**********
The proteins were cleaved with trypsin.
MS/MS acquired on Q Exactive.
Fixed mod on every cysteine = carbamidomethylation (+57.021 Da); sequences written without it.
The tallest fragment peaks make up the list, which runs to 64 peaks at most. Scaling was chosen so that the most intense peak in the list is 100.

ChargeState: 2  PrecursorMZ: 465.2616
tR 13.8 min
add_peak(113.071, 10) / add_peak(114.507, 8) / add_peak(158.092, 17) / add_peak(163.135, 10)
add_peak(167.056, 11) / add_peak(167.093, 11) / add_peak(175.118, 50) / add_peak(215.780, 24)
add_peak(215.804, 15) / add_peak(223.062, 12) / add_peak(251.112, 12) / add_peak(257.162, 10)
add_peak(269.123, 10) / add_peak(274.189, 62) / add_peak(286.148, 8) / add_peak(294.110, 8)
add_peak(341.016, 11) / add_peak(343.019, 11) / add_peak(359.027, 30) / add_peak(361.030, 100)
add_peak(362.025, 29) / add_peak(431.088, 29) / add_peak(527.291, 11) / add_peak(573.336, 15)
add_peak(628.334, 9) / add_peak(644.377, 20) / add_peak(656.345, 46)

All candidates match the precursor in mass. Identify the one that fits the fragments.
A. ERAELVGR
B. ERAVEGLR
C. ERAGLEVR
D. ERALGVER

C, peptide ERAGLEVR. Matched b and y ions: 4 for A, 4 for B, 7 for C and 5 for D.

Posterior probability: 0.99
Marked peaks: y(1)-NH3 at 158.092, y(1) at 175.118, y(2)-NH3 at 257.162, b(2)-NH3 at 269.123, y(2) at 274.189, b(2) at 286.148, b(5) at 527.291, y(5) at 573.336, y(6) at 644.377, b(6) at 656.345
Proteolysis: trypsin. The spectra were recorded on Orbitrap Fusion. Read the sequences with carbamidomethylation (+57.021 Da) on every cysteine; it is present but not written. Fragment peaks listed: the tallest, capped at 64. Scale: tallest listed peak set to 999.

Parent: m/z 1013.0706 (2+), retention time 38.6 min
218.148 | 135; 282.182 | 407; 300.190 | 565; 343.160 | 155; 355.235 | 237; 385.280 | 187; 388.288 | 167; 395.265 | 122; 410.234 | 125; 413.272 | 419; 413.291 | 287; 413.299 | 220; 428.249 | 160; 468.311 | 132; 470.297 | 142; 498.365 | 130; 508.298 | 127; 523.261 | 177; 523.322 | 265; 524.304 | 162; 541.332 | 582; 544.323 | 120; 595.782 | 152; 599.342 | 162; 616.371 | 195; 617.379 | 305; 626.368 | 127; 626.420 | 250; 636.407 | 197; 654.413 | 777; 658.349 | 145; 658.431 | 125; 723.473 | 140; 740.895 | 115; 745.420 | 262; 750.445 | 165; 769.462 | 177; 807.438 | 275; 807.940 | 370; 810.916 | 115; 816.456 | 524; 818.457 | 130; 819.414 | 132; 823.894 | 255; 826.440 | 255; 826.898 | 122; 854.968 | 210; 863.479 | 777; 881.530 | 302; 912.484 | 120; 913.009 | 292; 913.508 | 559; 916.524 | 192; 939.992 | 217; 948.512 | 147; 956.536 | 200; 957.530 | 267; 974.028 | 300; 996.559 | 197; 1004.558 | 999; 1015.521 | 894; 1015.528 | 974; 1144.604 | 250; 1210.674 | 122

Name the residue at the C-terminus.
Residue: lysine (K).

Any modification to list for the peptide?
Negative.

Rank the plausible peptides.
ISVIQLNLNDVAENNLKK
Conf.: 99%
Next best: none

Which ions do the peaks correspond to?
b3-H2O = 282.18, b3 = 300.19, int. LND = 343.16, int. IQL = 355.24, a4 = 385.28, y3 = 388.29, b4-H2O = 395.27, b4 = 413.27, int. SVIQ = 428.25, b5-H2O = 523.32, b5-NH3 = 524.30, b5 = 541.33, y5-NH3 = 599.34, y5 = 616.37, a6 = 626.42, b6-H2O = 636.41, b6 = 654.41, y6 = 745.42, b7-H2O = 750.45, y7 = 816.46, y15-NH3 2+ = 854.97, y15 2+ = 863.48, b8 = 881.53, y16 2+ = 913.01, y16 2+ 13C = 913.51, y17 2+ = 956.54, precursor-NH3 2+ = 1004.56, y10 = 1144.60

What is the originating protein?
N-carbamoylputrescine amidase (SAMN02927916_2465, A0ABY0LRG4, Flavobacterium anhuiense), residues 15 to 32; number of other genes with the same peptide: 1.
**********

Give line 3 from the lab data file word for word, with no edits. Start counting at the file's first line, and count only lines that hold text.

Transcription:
Fixed mod on every cysteine = carbamidomethylation (+57.021 Da); sequences written without it.